Do: Focus your copy on one or two keywords or phrases. Depending on the overall length of your copy also include 1-2 variations of your core keyword or phrase.
Do: Rewrite articles or press releases for each site you plan to submit them to.
Do: Keep the flow of the copy natural. Remember, you’re writing for your visitors first and the spiders second.
Don’t: Use exactly the same copy in multiple areas.
Don’t: Keyword stuff your content to the point where reading it does not make sense.
Don’t: Scrape content from multiple sites and post it to your own pages.
Don’t: Put blocks of copy in images. Search engine spiders can not read this copy.

SEO Do’s and Don’ts: Website Architecture (Structure)

By | Business Intelligence, Definitions, Natural Search Engine Optimization, Tips and Tricks, Web Design, Westward Strategy | 3 Comments

This is part two of our Do’s and Don’ts series. The purpose here is to provide quick actionable snippets of information to help you avoid any pitfalls in developing a strong web identity.

Do: Link to every page of the site from at least one other page on the site.
Do: Use absolute links in your link code, starting with the “http://”.
Do: Link key phrases within your copy to other relevant pages on the site.
Do: Use keywords in your page and folder names. However, keep the names short and simple. Separate words in page and folder names with a hyphen or an underscore. Do not use spaces or special characters in your naming conventions.
Do: Validate your html code and correct any errors. Use this online validator from the W3C.
Don’t: Use javascript menu systems and links. Links of this kind may not be indexed.
Don’t: Use frames or iframes in your html code.
Don’t: Serve different pages to the search spiders than your human site visitors. Nothing will get you dropped from the SERPs quicker – just ask the German BMW website.
Don’t: Use lots of folders and subfolders in your site structure, spiders like relatively flat websites.

SEO Do’s and Don’ts: Link Building

By | Business Intelligence, Definitions, Natural Search Engine Optimization, Tips and Tricks, Westward Strategy | No Comments

This is part one of a Do’s and Don’ts series I hope will help dispel some of the misinformation clients and prospects have stated to us lately about SEO.

I can understand how the average business owner or webmaster can become confused by all information, often conflicting information, that is out there on the net regarding our industry. With no way to regulate the industry the good guys (that’s us) and the bad guys (that’s the snake oil salesmen) are left to clammer over the top of each others’ message in a never ending battle of king of the mountain.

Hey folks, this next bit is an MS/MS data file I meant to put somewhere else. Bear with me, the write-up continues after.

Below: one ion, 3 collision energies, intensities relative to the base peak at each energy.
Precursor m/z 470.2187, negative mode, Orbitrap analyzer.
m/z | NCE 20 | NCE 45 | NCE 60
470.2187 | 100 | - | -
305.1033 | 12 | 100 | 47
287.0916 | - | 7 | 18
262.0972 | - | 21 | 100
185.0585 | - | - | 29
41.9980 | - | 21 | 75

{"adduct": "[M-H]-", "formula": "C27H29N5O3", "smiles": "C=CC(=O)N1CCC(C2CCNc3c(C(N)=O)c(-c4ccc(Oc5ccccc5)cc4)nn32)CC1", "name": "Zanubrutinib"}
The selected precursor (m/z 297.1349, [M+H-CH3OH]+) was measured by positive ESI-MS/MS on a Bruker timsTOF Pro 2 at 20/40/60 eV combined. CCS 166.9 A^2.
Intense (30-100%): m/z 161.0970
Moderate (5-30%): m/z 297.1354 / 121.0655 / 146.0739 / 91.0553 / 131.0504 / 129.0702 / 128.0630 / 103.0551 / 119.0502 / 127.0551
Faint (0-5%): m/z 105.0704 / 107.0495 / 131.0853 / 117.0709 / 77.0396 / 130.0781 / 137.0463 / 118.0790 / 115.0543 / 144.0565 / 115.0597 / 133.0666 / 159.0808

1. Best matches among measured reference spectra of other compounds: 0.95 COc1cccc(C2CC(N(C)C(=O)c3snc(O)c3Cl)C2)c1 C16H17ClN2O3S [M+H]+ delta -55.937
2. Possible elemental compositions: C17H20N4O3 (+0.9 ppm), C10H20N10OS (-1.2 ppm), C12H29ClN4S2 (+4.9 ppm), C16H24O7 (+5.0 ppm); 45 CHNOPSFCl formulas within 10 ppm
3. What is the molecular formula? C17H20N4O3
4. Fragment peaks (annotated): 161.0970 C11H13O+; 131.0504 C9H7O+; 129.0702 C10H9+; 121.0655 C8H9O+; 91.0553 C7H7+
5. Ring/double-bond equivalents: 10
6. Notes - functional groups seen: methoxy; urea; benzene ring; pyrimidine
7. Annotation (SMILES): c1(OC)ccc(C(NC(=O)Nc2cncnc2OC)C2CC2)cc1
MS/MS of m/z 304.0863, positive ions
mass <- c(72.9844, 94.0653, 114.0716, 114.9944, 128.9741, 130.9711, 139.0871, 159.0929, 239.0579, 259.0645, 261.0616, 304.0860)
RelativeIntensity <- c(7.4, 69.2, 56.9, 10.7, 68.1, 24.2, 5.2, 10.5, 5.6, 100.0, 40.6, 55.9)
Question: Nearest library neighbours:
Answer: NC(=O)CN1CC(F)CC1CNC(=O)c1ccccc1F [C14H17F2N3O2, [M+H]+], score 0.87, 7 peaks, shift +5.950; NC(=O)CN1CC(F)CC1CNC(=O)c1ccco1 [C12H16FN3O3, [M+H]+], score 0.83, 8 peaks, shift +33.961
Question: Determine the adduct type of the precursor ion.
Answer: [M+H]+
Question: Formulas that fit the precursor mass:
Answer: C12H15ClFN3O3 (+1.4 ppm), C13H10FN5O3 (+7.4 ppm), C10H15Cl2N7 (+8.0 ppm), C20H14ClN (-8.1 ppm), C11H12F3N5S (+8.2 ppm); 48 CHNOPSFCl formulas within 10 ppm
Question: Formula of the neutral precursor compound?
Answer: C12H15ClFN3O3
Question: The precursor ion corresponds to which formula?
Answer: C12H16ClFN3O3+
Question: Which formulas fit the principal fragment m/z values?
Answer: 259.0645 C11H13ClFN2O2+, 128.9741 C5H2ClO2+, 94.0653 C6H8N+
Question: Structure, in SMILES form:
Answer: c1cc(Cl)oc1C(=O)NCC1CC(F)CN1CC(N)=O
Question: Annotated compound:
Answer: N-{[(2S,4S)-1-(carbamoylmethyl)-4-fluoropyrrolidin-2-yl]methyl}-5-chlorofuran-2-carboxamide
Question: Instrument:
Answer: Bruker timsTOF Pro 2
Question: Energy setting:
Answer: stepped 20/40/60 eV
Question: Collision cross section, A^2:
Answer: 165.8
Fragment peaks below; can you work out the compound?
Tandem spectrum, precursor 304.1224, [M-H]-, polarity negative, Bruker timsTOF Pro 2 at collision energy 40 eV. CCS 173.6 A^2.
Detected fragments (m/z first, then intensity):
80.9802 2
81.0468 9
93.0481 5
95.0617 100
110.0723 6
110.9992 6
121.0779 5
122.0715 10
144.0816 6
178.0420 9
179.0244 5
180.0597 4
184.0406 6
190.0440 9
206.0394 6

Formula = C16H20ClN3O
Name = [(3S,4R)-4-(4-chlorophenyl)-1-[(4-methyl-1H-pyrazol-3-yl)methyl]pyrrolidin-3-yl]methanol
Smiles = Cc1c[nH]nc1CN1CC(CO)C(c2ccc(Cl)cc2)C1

So hopefully this will help. If you find this information useful please let us know and we will continue to publish many more posts like this. Enjoy!

Do: Document all of your link building exercises and progress. Commit time in monthly intervals (minimum) to grow your links.

Do: Vary the anchor text you use for external links to your site. Don’t forget to use your target phrase for the landing page of the link!

Do: Find authority websites in your niche to obtain links from. Use your best judgment on this one by reading the content or reviewing the comments if it is a blog. Can you find the site in a search on the topic it covers?

Do: Utilize news agencies/websites in your niche to link back to your site.

Do: If you feel it is a good advertising investment, purchase links on industry and related websites.

Do: Exchange links on a one-on-one basis with other sites in your niche.

Don’t: Don’t Spam blogs, forums, user groups, guestbooks or anyone else. Ever.

Don’t: Fear Google when it comes to buying links.

Don’t: Buy links for any other purpose than advertising and traffic benefits.

Don’t: Participate in reciprocal link schemes or link farms of any kind.

Hope you enjoyed Part One!

Forget Web 2.0, Let’s Talk About Integrated Marketing

By | Business Intelligence, Definitions, Strategic Planning, Tips and Tricks | One Comment

I hate the term “Web 2.0” or “Web two dot ooh” as I recently heard someone say. It was born from marketers needing a way to classify those sites that didn’t fit anywhere else or that used certain technologies that were not prevalent at that time. Now that term is the bane of my existence. I am so repulsed by that term because it has instilled in every business owner and marketing manager a need to be “Web 2.0” or they will somehow wither up and die. These are the folks if you ask them what they want they will tell you they want a blog because everyone else has one.

I will agree there are some amazing technologies and options out there for those companies that are truly ready to step up and take advantage of them. However, most small business owners need to forget Web 2.0, Ajax, Blog, Social Network and all the other jargon flying around industry periodicals. Most business owners and marketing managers need to focus on integrated marketing.

From Wikipedia

A management concept that is designed to make all aspects of marketing communication such as advertising, sales promotion, public relations, and direct marketing work together as a unified force, rather than permitting each to work in isolation. In practice, the goal of IMC is to create and sustain a single look or message in all elements of a marketing campaign.

One of the largest marketing problems I see a lot of small businesses have is learning how to leverage all of the available channels and delivering a solid, cohesive message along all of those channels. The main reason for this is budget restraints. Small businesses do not have the budget available to hire a large advertising agency to develop their identity, print collateral, TV spots, radio spots and website all at one time. They often have to piecemeal their entire existence together by hiring company X for the print collateral, company Y for the television spots, and maybe if they are lucky they can hire company Z to build them a website.

The Rise of Frankenstien’s Monster

Just like the monster that eventually destroys its master, this form of stitched together marketing can destroy the small business. Each channel tries to act independently. One agency believes everything should be done one way, the other believes it should be a different way and most of the time the business owner or contact person is so close to the action they don’t see the wild differences in messaging, creative design and brand identity.

Pretty soon the TV spots look nothing like the direct mail pieces and the website still has a 2002 copyright, talks about an award the company won in 2003 and looks like nothing else. The company’s brand identity becomes a fractured semblance of itself. All the touch points with its customers serve to confuse because there is not a cohesive brand and consistent marketing.